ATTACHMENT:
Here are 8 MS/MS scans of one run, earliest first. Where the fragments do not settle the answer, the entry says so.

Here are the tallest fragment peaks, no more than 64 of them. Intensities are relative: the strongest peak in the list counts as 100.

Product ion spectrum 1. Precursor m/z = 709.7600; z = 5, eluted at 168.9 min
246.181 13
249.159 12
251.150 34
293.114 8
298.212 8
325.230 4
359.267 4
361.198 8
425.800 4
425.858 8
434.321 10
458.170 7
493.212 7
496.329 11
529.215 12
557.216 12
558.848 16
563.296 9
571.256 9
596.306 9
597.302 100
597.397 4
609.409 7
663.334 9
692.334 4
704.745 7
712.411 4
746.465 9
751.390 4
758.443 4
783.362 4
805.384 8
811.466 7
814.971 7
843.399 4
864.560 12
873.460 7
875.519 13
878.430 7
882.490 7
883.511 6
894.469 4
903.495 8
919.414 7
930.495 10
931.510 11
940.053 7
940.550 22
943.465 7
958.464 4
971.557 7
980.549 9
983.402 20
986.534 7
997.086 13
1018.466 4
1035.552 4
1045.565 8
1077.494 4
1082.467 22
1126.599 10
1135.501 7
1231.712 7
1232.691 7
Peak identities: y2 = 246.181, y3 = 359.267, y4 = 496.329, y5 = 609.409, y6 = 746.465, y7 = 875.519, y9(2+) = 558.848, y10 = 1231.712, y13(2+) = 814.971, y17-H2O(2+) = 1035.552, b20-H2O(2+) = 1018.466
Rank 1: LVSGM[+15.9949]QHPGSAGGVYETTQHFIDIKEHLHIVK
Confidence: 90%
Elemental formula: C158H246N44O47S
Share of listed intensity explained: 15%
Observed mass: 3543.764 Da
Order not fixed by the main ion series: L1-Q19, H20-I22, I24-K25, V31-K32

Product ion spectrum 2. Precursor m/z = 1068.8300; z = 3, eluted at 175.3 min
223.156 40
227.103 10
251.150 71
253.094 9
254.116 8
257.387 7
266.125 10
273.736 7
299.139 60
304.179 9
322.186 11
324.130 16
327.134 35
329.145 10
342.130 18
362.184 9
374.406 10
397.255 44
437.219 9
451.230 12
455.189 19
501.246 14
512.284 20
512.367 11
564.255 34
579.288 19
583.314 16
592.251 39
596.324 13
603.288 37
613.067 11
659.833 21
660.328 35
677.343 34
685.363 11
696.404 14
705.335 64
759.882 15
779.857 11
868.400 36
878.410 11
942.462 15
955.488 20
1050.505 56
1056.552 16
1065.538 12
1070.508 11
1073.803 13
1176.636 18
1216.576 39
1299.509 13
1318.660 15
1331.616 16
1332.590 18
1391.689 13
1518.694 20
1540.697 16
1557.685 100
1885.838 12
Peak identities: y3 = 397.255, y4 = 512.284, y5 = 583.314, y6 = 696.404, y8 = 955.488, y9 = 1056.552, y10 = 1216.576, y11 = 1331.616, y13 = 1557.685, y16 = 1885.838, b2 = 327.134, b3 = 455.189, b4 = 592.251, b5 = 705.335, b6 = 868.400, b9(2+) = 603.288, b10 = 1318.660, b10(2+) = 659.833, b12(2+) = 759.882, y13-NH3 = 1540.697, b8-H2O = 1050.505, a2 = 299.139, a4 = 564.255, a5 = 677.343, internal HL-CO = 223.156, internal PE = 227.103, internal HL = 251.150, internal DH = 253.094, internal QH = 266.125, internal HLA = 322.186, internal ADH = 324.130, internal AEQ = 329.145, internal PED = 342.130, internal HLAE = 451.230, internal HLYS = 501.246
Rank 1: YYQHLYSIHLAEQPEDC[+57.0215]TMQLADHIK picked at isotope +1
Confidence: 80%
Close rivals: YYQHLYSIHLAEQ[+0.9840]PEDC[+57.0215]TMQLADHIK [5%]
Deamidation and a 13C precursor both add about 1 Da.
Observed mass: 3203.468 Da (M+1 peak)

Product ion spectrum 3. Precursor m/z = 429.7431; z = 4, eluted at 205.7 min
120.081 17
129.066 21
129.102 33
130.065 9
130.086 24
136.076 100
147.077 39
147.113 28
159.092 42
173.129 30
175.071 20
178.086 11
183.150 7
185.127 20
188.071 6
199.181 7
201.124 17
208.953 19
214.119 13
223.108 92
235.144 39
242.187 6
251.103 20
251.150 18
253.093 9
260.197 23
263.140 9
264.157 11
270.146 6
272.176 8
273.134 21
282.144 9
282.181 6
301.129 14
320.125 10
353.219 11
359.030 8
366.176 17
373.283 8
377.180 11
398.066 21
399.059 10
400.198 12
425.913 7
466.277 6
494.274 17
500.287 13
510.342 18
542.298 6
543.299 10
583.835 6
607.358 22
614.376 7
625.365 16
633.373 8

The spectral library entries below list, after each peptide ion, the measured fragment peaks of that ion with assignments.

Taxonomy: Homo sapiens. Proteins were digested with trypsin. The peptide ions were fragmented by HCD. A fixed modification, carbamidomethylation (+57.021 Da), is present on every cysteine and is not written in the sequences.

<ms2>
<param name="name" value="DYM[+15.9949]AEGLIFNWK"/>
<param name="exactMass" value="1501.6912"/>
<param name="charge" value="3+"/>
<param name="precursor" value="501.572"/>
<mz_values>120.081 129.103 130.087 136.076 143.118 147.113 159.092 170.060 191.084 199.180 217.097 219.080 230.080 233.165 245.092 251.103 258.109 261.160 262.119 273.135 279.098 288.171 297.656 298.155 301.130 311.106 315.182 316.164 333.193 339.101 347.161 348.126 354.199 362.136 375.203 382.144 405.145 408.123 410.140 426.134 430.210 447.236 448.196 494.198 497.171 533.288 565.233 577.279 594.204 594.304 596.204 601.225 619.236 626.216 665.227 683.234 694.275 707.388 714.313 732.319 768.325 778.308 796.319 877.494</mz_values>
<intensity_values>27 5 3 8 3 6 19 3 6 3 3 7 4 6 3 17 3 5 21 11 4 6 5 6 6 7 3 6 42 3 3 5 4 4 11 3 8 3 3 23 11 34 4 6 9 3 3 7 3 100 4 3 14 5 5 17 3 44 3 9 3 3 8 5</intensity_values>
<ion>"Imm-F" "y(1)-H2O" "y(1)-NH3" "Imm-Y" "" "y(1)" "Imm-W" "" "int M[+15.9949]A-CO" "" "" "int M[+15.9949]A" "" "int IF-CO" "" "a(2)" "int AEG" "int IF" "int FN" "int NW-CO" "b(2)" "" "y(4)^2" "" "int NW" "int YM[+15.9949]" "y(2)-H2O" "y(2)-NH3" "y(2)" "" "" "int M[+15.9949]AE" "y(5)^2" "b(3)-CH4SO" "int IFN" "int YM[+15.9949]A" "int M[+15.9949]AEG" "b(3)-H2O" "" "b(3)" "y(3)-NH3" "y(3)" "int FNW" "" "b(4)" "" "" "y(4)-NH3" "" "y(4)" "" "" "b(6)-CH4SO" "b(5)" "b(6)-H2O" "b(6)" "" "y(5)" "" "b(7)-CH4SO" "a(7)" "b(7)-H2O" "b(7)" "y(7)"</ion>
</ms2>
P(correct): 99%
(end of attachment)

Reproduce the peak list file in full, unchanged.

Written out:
Here are 8 MS/MS scans of one run, earliest first. Where the fragments do not settle the answer, the entry says so.

Here are the tallest fragment peaks, no more than 64 of them. Intensities are relative: the strongest peak in the list counts as 100.

Product ion spectrum 1. Precursor m/z = 709.7600; z = 5, eluted at 168.9 min
246.181 13
249.159 12
251.150 34
293.114 8
298.212 8
325.230 4
359.267 4
361.198 8
425.800 4
425.858 8
434.321 10
458.170 7
493.212 7
496.329 11
529.215 12
557.216 12
558.848 16
563.296 9
571.256 9
596.306 9
597.302 100
597.397 4
609.409 7
663.334 9
692.334 4
704.745 7
712.411 4
746.465 9
751.390 4
758.443 4
783.362 4
805.384 8
811.466 7
814.971 7
843.399 4
864.560 12
873.460 7
875.519 13
878.430 7
882.490 7
883.511 6
894.469 4
903.495 8
919.414 7
930.495 10
931.510 11
940.053 7
940.550 22
943.465 7
958.464 4
971.557 7
980.549 9
983.402 20
986.534 7
997.086 13
1018.466 4
1035.552 4
1045.565 8
1077.494 4
1082.467 22
1126.599 10
1135.501 7
1231.712 7
1232.691 7
Peak identities: y2 = 246.181, y3 = 359.267, y4 = 496.329, y5 = 609.409, y6 = 746.465, y7 = 875.519, y9(2+) = 558.848, y10 = 1231.712, y13(2+) = 814.971, y17-H2O(2+) = 1035.552, b20-H2O(2+) = 1018.466
Rank 1: LVSGM[+15.9949]QHPGSAGGVYETTQHFIDIKEHLHIVK
Confidence: 90%
Elemental formula: C158H246N44O47S
Share of listed intensity explained: 15%
Observed mass: 3543.764 Da
Order not fixed by the main ion series: L1-Q19, H20-I22, I24-K25, V31-K32

Product ion spectrum 2. Precursor m/z = 1068.8300; z = 3, eluted at 175.3 min
223.156 40
227.103 10
251.150 71
253.094 9
254.116 8
257.387 7
266.125 10
273.736 7
299.139 60
304.179 9
322.186 11
324.130 16
327.134 35
329.145 10
342.130 18
362.184 9
374.406 10
397.255 44
437.219 9
451.230 12
455.189 19
501.246 14
512.284 20
512.367 11
564.255 34
579.288 19
583.314 16
592.251 39
596.324 13
603.288 37
613.067 11
659.833 21
660.328 35
677.343 34
685.363 11
696.404 14
705.335 64
759.882 15
779.857 11
868.400 36
878.410 11
942.462 15
955.488 20
1050.505 56
1056.552 16
1065.538 12
1070.508 11
1073.803 13
1176.636 18
1216.576 39
1299.509 13
1318.660 15
1331.616 16
1332.590 18
1391.689 13
1518.694 20
1540.697 16
1557.685 100
1885.838 12
Peak identities: y3 = 397.255, y4 = 512.284, y5 = 583.314, y6 = 696.404, y8 = 955.488, y9 = 1056.552, y10 = 1216.576, y11 = 1331.616, y13 = 1557.685, y16 = 1885.838, b2 = 327.134, b3 = 455.189, b4 = 592.251, b5 = 705.335, b6 = 868.400, b9(2+) = 603.288, b10 = 1318.660, b10(2+) = 659.833, b12(2+) = 759.882, y13-NH3 = 1540.697, b8-H2O = 1050.505, a2 = 299.139, a4 = 564.255, a5 = 677.343, internal HL-CO = 223.156, internal PE = 227.103, internal HL = 251.150, internal DH = 253.094, internal QH = 266.125, internal HLA = 322.186, internal ADH = 324.130, internal AEQ = 329.145, internal PED = 342.130, internal HLAE = 451.230, internal HLYS = 501.246
Rank 1: YYQHLYSIHLAEQPEDC[+57.0215]TMQLADHIK picked at isotope +1
Confidence: 80%
Close rivals: YYQHLYSIHLAEQ[+0.9840]PEDC[+57.0215]TMQLADHIK [5%]
Deamidation and a 13C precursor both add about 1 Da.
Observed mass: 3203.468 Da (M+1 peak)

Product ion spectrum 3. Precursor m/z = 429.7431; z = 4, eluted at 205.7 min
120.081 17
129.066 21
129.102 33
130.065 9
130.086 24
136.076 100
147.077 39
147.113 28
159.092 42
173.129 30
175.071 20
178.086 11
183.150 7
185.127 20
188.071 6
199.181 7
201.124 17
208.953 19
214.119 13
223.108 92
235.144 39
242.187 6
251.103 20
251.150 18
253.093 9
260.197 23
263.140 9
264.157 11
270.146 6
272.176 8
273.134 21
282.144 9
282.181 6
301.129 14
320.125 10
353.219 11
359.030 8
366.176 17
373.283 8
377.180 11
398.066 21
399.059 10
400.198 12
425.913 7
466.277 6
494.274 17
500.287 13
510.342 18
542.298 6
543.299 10
583.835 6
607.358 22
614.376 7
625.365 16
633.373 8

The spectral library entries below list, after each peptide ion, the measured fragment peaks of that ion with assignments.

Taxonomy: Homo sapiens. Proteins were digested with trypsin. The peptide ions were fragmented by HCD. A fixed modification, carbamidomethylation (+57.021 Da), is present on every cysteine and is not written in the sequences.

<ms2>
<param name="name" value="DYM[+15.9949]AEGLIFNWK"/>
<param name="exactMass" value="1501.6912"/>
<param name="charge" value="3+"/>
<param name="precursor" value="501.572"/>
<mz_values>120.081 129.103 130.087 136.076 143.118 147.113 159.092 170.060 191.084 199.180 217.097 219.080 230.080 233.165 245.092 251.103 258.109 261.160 262.119 273.135 279.098 288.171 297.656 298.155 301.130 311.106 315.182 316.164 333.193 339.101 347.161 348.126 354.199 362.136 375.203 382.144 405.145 408.123 410.140 426.134 430.210 447.236 448.196 494.198 497.171 533.288 565.233 577.279 594.204 594.304 596.204 601.225 619.236 626.216 665.227 683.234 694.275 707.388 714.313 732.319 768.325 778.308 796.319 877.494</mz_values>
<intensity_values>27 5 3 8 3 6 19 3 6 3 3 7 4 6 3 17 3 5 21 11 4 6 5 6 6 7 3 6 42 3 3 5 4 4 11 3 8 3 3 23 11 34 4 6 9 3 3 7 3 100 4 3 14 5 5 17 3 44 3 9 3 3 8 5</intensity_values>
<ion>"Imm-F" "y(1)-H2O" "y(1)-NH3" "Imm-Y" "" "y(1)" "Imm-W" "" "int M[+15.9949]A-CO" "" "" "int M[+15.9949]A" "" "int IF-CO" "" "a(2)" "int AEG" "int IF" "int FN" "int NW-CO" "b(2)" "" "y(4)^2" "" "int NW" "int YM[+15.9949]" "y(2)-H2O" "y(2)-NH3" "y(2)" "" "" "int M[+15.9949]AE" "y(5)^2" "b(3)-CH4SO" "int IFN" "int YM[+15.9949]A" "int M[+15.9949]AEG" "b(3)-H2O" "" "b(3)" "y(3)-NH3" "y(3)" "int FNW" "" "b(4)" "" "" "y(4)-NH3" "" "y(4)" "" "" "b(6)-CH4SO" "b(5)" "b(6)-H2O" "b(6)" "" "y(5)" "" "b(7)-CH4SO" "a(7)" "b(7)-H2O" "b(7)" "y(7)"</ion>
</ms2>
P(correct): 99%